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Reuben Rasodi - by Pete Moscardi

Look at the history books and you will find that every good general has his lieutenant at his side to provide invaluable assistance when needed. And so it is with the king-pin of Golden Gloves Promotions, Rodney Berman, who has his matchmaker, Reuben Rasodi as his right hand man. Rodney’s association with the 72-year-old Reuben goes back some 32 years when the company worked under the Square Ring Golden Gloves banner.

Rasodi is a taciturn character to put it mildly and to try to get him to open up and talk about himself is akin to pulling teeth. However, meeting up with him at Berman’s Rosebank offices and being plied by the excellent coffee which is produced in this location gave me the inspiration to relentlessly pursue a 3rd degree verbal tactic which, ultimately, resulted in some information coming back.

Reuben Rasodi was born in Pietersburg – today named Polokwane – and took up boxing when he was a pupil at the Thabakgong in Mamabolo village. “I did this as a means to learn how to defend myself and not because I had any ambitions to pursue a career in boxing,” he explains. On one school holiday he landed up staying with relatives in Alexandra Township where, one day, he saw a boxer running through the streets and shadow boxing. This sight fascinated Reuben and he asked some people who the boxer was. “I was told he was a top professional called Kangaroo Maoto. |I approached him and he took me to his gym where I watched him train. Watching Kangaroo was a great experience as it showed me how things should be done properly and also showed up the big difference between amateur and professional methods. To start with, the boxers in the gym bandaged their hands before punching the bag,” he says.

On leaving school Reuben and his family eventually landed up in Soweto. “I opened a gym in the yard of my father’s house and managed to acquire some gloves. But I needed proper facilities for the amateur boxers I was training and an ex professional called Reuben Zondi, who owned a gym called Panama Flash in Orlando West, allowed my boxers to train at his premises. This was back in 1969, and Zondi asked me to take over and run the gym. I turned my team of amateur boxers into professionals and found them fights as well as training them. I then became involved in the promotional side of the sport, entering a partnership with a Welkom promoter, and put on small shows in Welkom, Bloemfontein, Barberton and Sasolburg and several other centres around the country. The first fight I made as a matchmaker was Richard Borias, who was my fighter, against Pangaman Sekgapane in Barberton. Borias came out a winner on points,” he recalls.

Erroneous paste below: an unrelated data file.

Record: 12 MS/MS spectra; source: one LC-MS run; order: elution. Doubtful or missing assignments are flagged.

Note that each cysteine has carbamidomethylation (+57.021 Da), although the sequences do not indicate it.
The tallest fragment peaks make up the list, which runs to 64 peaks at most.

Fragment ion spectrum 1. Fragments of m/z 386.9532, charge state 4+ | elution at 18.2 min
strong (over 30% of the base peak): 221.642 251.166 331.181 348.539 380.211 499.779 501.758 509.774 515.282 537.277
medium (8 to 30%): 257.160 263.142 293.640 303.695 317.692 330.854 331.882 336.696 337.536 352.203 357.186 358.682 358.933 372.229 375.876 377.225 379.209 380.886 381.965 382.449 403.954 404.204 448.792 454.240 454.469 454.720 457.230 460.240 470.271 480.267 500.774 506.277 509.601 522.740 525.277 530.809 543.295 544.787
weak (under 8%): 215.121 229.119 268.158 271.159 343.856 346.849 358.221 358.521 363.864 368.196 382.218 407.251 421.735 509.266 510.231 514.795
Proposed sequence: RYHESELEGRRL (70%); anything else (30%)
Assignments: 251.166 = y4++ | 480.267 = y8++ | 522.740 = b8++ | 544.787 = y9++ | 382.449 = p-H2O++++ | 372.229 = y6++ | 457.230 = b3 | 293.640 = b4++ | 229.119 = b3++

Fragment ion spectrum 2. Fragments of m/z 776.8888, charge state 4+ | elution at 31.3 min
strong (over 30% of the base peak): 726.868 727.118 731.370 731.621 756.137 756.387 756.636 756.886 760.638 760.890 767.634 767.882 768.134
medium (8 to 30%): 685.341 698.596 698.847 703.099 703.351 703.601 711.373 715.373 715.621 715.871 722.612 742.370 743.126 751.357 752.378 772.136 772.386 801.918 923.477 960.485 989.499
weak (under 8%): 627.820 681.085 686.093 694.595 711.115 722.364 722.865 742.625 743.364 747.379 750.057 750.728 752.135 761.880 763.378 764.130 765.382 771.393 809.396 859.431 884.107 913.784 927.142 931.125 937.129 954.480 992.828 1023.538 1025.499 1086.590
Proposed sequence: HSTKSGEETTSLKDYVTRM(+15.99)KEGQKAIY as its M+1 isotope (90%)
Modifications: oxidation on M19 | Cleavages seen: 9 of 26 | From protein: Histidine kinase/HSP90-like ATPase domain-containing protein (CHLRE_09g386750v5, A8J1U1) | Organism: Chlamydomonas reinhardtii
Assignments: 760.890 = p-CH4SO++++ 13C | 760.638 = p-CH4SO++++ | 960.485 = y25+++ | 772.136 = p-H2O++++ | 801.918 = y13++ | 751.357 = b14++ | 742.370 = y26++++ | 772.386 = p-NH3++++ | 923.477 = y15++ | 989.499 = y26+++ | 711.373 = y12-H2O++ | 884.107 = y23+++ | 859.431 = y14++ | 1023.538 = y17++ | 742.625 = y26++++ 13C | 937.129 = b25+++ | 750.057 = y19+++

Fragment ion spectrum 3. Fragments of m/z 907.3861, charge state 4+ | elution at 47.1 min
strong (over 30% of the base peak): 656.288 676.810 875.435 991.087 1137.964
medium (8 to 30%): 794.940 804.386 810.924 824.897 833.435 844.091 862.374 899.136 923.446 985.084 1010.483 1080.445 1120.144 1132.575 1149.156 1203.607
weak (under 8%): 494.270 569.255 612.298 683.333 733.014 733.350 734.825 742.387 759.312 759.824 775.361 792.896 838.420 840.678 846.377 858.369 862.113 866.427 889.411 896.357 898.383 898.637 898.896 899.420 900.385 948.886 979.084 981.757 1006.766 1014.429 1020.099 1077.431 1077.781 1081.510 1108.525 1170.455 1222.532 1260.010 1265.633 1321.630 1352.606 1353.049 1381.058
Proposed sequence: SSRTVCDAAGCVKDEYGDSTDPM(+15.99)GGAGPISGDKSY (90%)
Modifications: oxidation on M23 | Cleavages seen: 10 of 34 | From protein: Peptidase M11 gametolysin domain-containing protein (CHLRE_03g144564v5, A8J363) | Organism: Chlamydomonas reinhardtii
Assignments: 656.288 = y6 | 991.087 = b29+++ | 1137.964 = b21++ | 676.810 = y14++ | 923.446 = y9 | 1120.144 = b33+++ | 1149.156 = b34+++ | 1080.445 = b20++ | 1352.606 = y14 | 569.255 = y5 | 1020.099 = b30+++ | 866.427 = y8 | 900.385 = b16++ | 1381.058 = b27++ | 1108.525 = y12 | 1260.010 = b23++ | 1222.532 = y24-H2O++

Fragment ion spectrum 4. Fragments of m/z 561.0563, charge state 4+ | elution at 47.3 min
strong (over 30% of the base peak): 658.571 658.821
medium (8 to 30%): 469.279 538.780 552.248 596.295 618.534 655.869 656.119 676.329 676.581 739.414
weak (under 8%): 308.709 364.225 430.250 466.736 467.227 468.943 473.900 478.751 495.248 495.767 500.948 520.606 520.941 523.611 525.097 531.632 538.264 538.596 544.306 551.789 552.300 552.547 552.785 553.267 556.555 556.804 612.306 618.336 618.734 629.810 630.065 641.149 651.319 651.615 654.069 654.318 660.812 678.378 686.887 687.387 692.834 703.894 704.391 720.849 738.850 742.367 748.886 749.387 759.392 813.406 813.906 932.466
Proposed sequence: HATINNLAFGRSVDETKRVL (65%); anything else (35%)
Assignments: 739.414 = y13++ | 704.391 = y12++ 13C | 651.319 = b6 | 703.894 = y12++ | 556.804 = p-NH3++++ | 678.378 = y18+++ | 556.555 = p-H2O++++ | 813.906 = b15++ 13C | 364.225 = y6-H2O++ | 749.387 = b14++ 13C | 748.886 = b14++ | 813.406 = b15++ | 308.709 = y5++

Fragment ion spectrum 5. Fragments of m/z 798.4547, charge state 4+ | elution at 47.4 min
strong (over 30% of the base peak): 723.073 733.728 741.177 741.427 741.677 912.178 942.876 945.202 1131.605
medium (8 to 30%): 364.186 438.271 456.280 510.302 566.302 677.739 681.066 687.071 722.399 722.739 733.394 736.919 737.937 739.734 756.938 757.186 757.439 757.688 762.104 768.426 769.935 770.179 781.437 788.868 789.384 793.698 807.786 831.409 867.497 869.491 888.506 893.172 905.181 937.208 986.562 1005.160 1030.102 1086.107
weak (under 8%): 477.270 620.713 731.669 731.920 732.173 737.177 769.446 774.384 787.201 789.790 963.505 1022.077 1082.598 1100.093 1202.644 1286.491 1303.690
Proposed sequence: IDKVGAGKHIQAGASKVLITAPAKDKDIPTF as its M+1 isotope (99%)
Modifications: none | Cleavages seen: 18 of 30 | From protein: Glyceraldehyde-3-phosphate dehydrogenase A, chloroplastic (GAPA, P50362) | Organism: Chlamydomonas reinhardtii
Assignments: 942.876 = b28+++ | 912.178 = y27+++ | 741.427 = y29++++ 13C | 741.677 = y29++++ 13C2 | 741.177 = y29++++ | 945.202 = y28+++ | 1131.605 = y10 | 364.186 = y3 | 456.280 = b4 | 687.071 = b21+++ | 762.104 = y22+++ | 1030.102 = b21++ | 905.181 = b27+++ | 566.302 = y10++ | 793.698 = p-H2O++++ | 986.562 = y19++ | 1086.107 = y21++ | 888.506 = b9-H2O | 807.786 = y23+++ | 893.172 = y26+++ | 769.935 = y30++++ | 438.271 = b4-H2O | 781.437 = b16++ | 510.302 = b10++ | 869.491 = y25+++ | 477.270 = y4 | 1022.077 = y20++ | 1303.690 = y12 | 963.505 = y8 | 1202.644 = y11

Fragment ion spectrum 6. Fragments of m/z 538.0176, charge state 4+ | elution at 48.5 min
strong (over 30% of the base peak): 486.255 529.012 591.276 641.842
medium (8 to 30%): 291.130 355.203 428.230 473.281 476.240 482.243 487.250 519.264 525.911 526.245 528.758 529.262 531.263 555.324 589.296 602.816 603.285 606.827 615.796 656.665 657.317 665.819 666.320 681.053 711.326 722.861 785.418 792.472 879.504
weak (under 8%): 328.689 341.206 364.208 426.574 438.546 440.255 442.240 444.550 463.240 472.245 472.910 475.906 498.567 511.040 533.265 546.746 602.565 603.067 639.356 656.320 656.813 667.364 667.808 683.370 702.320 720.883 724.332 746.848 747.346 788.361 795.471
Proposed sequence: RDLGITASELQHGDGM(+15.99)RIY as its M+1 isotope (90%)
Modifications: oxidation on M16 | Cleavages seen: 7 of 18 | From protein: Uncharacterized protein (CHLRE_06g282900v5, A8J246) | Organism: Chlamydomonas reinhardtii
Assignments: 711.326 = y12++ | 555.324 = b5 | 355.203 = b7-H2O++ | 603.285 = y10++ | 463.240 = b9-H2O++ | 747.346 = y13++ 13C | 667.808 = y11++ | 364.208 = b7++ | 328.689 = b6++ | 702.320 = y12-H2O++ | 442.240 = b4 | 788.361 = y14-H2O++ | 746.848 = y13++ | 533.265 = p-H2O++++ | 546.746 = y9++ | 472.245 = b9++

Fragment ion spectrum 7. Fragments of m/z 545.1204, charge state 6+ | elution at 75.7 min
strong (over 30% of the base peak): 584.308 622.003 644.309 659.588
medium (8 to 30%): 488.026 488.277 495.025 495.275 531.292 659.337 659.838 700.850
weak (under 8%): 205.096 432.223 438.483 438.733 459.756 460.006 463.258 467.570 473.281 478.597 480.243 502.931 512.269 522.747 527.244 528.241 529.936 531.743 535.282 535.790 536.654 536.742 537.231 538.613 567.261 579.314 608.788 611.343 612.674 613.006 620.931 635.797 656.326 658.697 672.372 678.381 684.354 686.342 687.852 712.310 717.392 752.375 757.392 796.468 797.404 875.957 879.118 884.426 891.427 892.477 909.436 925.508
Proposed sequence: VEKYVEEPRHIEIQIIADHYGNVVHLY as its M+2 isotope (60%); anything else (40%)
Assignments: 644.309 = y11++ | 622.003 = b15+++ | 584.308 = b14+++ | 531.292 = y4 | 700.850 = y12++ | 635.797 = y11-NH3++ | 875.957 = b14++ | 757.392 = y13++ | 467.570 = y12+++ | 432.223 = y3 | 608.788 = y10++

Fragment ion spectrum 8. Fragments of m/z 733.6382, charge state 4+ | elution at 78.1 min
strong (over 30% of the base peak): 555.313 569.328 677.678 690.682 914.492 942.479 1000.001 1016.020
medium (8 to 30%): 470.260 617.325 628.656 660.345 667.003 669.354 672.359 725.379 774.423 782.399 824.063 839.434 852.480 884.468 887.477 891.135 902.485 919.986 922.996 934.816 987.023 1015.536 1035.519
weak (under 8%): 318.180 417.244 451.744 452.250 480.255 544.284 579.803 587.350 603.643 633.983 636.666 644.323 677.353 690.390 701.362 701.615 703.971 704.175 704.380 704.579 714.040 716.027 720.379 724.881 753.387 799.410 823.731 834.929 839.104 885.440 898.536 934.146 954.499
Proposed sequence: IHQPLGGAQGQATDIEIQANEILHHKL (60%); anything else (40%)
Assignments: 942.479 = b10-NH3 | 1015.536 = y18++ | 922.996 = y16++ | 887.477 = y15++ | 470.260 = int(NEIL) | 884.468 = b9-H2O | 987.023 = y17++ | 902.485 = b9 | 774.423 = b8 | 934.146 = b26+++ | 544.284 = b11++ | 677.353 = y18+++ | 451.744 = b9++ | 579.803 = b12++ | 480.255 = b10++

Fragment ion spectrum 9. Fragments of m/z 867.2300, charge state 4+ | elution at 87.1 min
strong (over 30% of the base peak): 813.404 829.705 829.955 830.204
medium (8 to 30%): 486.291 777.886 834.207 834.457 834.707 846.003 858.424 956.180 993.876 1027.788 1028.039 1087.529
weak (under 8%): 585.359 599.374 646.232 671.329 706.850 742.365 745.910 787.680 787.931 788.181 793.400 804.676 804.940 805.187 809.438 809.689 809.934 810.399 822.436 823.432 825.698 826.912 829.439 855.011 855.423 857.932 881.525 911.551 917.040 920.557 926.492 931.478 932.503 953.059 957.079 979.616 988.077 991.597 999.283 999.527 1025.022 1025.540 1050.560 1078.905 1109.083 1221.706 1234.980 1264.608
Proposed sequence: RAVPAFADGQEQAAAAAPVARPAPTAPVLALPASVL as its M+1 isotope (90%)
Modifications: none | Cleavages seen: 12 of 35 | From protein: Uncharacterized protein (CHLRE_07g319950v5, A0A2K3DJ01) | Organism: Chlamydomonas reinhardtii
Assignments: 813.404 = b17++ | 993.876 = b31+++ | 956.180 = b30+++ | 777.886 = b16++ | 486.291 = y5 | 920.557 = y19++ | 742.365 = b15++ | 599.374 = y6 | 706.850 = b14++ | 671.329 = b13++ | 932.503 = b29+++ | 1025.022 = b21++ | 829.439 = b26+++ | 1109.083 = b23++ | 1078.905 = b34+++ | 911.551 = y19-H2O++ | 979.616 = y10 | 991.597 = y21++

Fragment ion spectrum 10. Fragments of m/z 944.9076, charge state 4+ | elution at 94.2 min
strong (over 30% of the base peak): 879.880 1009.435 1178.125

Reuben was still training his professional boxers when he joined forces with Rodney Berman as his matchmaker 32 years ago. “In 1983 I matched my fighter, Eric Rankeng with the up-andcoming Brett Taylor. It was their first professional fight and Brett got the win on points,” he recalls. But realising that being both a matchmaker and a trainer/manager presented a conflict of interest; Rasodi disbanded his club and went into matchmaking full time with his Golden Gloves boss.

“Reuben has been an invaluable asset to Golden Gloves and has literally been my right hand man. He has a way of knowing what fighters would make the best fights and I have never had cause to question any of the matches he has made,” Rodney says.

Asked to recall some of the best fights he has made, Reuben points to the fight between the late Arthur Mayisela and Duke Moledi which took place on a Golden Gloves bill in Sebokeng. “It was a terrific fight which Arthur won on points. Another great fight for which I made the match was the fight between Brett Taylor and Duke Moledi which Duke edged, and also the fight between Sydney Hoho and Gordon Goba which Hoho won on points.

Reuben’s brief from Golden Gloves is to match the undercard fighters contracted to Golden Gloves with suitable opponents. “In order to be able to do this I go to all the tournaments in order to have a feel of just what’s out there. You can’t have push-overs fighting the ‘house fighters’ all the time as the prospects who fight on exclusive contracts to Rodney need to be built up and tested with meaningful fights,” he explains.

Reuben believes that the fighters coming out of the amateur ranks today are not as good as the crop of, say, 10-15 years ago. He does, however, single out a couple of names which he thinks could be the stars of the future. “I like the look of Jason Bedeman and Flo Simba. I think these youngsters have shown that they have what it takes,” he says.

If anyone out there thinks that Reuben’s job is easy and cushy then he will soon take the trouble to correct this perception. “Very often it is not easy. You get some managers and trainers who are a pleasure to deal with, while there are others who just make life difficult and with whom I just don’t want to waste my time. But having said this, there is nothing else I would rather do, and I think after doing this job for over 30 years I should know what I am about at this stage of the game,” he concludes.